Why'd You Pick That Airline to Fly on Thanksgiving? We Thought So

Carrier Branding So Far Gone That Choices Often Made on Fees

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Delta's new ads feature lush black-and-white images and the voice of Donald Sutherland.
Delta's new ads feature lush black-and-white images and the voice of Donald Sutherland.
NEW YORK (AdAge.com) -- "What does it take to fly?" Donald Sutherland intones over lush black-and-white images of Boeing 747s, jet engines, captains and crew in the first TV spot of Wieden & Kennedy's campaign for Delta Air Lines. It takes headwinds, apparently.

"The thing you push against is the thing that lifts you up," the actor continues. "So every challenge, really, is a chance to show that even in this crazy world of no-liquids, take-your-shoes-off, cost-cutting and route cancellations, someone in this industry still has the passengers' back."

Translation: You hate to fly, and it shows. After mid-decade brushes with bankruptcy, U.S. carriers are back in the black, packing them in and jacking up prices while slashing what's left of the perks and replacing them with fees. One casualty of all the cost-cutting and mergers is ad spending -- especially on TV -- while the remaining holdouts hammer the fact that their bags, at least, fly free. So it's odd to see a legacy carrier attempt to build a brand again.

"We wanted to start with the truth, and by acknowledging it, earn people's trust," said Ben Hughes, a co-creative director for the campaign, which features the tagline "Keep climbing." But will passengers believe it? Or have they been too conditioned by packed planes, fees on top of fees, surly flight attendants and, now, the TSA's "scope-and-grope" procedures, to think Delta and its competitors are all broken and all the same?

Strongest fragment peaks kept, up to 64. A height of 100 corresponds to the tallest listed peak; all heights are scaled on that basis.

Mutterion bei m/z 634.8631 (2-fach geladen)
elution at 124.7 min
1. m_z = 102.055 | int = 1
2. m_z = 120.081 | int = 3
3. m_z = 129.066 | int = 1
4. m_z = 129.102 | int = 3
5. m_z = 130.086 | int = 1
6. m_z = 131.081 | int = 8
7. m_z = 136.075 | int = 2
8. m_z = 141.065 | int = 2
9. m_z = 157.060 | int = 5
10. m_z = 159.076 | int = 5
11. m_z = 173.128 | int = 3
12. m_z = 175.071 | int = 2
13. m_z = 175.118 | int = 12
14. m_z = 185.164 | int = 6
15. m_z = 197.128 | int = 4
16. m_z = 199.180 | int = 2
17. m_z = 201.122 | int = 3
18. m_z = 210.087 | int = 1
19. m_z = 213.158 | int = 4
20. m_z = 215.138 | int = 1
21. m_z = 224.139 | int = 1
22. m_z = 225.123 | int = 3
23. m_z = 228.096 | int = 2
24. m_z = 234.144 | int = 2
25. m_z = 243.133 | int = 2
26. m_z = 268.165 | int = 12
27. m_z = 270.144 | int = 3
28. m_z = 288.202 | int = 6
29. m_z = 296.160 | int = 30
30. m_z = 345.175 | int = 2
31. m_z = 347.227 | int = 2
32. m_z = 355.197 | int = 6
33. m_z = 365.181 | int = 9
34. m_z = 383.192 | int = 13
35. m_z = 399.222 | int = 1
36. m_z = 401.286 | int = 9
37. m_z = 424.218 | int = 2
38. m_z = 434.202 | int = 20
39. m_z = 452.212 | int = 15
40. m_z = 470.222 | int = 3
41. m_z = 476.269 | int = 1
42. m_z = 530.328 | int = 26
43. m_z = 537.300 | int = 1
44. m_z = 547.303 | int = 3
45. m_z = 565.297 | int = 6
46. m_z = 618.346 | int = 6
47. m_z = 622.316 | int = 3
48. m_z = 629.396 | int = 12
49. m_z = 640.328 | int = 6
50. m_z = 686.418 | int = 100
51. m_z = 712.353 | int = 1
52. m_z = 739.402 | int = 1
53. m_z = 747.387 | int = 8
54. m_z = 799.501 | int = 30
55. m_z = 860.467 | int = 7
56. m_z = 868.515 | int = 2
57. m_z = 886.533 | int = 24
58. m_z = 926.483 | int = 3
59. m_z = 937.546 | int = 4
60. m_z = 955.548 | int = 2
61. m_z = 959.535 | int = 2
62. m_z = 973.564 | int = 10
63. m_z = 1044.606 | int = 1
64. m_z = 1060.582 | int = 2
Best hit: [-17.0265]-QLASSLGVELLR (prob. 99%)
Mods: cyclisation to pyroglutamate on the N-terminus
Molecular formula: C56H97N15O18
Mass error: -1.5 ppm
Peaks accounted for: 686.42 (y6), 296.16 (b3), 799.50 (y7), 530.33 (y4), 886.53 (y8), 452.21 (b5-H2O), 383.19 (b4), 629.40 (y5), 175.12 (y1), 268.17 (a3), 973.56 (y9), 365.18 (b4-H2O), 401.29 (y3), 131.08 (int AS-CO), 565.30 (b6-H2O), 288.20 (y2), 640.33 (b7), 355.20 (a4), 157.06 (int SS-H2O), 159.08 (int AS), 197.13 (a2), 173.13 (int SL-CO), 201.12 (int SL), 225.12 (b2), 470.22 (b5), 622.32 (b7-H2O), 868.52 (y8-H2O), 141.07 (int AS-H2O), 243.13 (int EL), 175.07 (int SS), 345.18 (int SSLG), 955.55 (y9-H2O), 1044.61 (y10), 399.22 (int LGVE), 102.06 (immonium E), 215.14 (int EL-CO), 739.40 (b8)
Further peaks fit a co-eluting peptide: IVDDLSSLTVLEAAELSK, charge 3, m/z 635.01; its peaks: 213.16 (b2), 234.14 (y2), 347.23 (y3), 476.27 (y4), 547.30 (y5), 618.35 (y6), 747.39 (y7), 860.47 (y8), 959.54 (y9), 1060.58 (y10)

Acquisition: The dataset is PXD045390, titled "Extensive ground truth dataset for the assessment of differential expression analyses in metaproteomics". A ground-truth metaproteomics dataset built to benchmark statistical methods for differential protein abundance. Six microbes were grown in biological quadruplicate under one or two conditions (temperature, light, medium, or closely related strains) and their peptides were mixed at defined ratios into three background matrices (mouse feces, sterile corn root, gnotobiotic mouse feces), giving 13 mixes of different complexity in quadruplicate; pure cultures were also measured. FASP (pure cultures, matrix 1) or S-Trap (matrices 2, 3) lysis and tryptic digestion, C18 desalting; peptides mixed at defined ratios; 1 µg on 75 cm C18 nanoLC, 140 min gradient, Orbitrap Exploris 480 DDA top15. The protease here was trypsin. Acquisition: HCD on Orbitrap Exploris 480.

Last week marked the start of the annual holiday travel rush, with an estimated 24 million Americans taking to the skies over Thanksgiving, a 3.5% increase over last year. It's been a banner year for airline profits despite the sluggish economy, following a period of consolidation in which Delta-Northwest, United-Continental, and Southwest-AirTran all merged. The survivors have since called a truce on ruinous fare wars, leading to the fuller planes, higher prices and ancillary fees adopted by most U.S. carriers that have become a fixation of both industry executives and passengers. U.S. Airways CEO Doug Parker boasted this month that a la carte pricing annually delivers $400 million to $500 million in pure profit. "If we didn't have it, we'd be right back where we were before," he said, "barely breaking even or worse."

For Delta, print and outdoor reprise the monochrome images of the TV ads.
For Delta, print and outdoor reprise the monochrome images of the TV ads.

At the other end of the spectrum, Southwest Airlines made "Bags Fly Free" the focal point of $159.5 million in TV spending last year, according to Kantar Media -- a figure nearly equal to the combined ad budgets of Delta, United, American and Continental.

Have the airlines really become so commoditized that paying $25 for a checked bag means all the difference? It seems so. Surveys by Forrester Research indicate advertising has an effect on only 16% of travelers making purchasing decisions. Their primary considerations include price, on-time statistics, airports served and nonstop flights.

"If you have no brand image," said Forrester travel-industry analyst Henry Harteveldt, "you're just one generic airline competing against another."

Which is why Delta is rolling out its initial brand campaign since the merger, its first with Wieden. Reprising the monochrome images and solemn tone of the TV spots, the accompanying print and outdoor campaign premiered in New York in September, with a national rollout planned in 2011. The copy mixes emotional appeals ("An ounce of humanity can outweigh five hundred tons of metal") with ads highlighting in-flight internet access and lie-flat beds, two components of a $2 billion effort to differentiate its product from competitors'. Delta's ad spending fell by nearly 50% to $32.9 million in measured media last year, according to Kantar, and trailed behind its competitors in spending this year through August, before the campaign broke.